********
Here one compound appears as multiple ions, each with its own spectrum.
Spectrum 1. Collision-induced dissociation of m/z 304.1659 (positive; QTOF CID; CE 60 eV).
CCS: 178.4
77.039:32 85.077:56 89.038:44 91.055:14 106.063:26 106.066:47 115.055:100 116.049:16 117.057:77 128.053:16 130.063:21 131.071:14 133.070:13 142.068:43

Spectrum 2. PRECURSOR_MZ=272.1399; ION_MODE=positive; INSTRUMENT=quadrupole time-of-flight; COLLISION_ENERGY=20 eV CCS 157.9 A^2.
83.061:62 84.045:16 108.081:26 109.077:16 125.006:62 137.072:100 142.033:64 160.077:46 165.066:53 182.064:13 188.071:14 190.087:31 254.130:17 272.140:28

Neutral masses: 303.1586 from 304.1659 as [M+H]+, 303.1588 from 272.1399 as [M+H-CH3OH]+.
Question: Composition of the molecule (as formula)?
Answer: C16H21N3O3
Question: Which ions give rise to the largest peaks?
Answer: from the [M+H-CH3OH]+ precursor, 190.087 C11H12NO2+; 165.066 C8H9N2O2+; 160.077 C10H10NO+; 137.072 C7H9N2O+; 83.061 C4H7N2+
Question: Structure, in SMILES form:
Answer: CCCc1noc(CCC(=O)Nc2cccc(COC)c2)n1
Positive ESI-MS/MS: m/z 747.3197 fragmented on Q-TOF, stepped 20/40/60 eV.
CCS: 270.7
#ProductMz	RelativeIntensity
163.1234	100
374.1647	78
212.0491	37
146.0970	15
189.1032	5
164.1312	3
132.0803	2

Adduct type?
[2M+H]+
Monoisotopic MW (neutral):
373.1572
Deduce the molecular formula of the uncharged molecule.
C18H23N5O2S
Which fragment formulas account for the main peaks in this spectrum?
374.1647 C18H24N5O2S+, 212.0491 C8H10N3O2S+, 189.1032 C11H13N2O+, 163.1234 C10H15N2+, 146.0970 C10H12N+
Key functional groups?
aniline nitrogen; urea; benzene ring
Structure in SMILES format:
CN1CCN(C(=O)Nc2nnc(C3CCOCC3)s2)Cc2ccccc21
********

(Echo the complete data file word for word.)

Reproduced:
Here one compound appears as multiple ions, each with its own spectrum.
Spectrum 1. Collision-induced dissociation of m/z 304.1659 (positive; QTOF CID; CE 60 eV).
CCS: 178.4
77.039:32 85.077:56 89.038:44 91.055:14 106.063:26 106.066:47 115.055:100 116.049:16 117.057:77 128.053:16 130.063:21 131.071:14 133.070:13 142.068:43

Spectrum 2. PRECURSOR_MZ=272.1399; ION_MODE=positive; INSTRUMENT=quadrupole time-of-flight; COLLISION_ENERGY=20 eV CCS 157.9 A^2.
83.061:62 84.045:16 108.081:26 109.077:16 125.006:62 137.072:100 142.033:64 160.077:46 165.066:53 182.064:13 188.071:14 190.087:31 254.130:17 272.140:28

Neutral masses: 303.1586 from 304.1659 as [M+H]+, 303.1588 from 272.1399 as [M+H-CH3OH]+.
Question: Composition of the molecule (as formula)?
Answer: C16H21N3O3
Question: Which ions give rise to the largest peaks?
Answer: from the [M+H-CH3OH]+ precursor, 190.087 C11H12NO2+; 165.066 C8H9N2O2+; 160.077 C10H10NO+; 137.072 C7H9N2O+; 83.061 C4H7N2+
Question: Structure, in SMILES form:
Answer: CCCc1noc(CCC(=O)Nc2cccc(COC)c2)n1
Positive ESI-MS/MS: m/z 747.3197 fragmented on Q-TOF, stepped 20/40/60 eV.
CCS: 270.7
#ProductMz	RelativeIntensity
163.1234	100
374.1647	78
212.0491	37
146.0970	15
189.1032	5
164.1312	3
132.0803	2

Adduct type?
[2M+H]+
Monoisotopic MW (neutral):
373.1572
Deduce the molecular formula of the uncharged molecule.
C18H23N5O2S
Which fragment formulas account for the main peaks in this spectrum?
374.1647 C18H24N5O2S+, 212.0491 C8H10N3O2S+, 189.1032 C11H13N2O+, 163.1234 C10H15N2+, 146.0970 C10H12N+
Key functional groups?
aniline nitrogen; urea; benzene ring
Structure in SMILES format:
CN1CCN(C(=O)Nc2nnc(C3CCOCC3)s2)Cc2ccccc21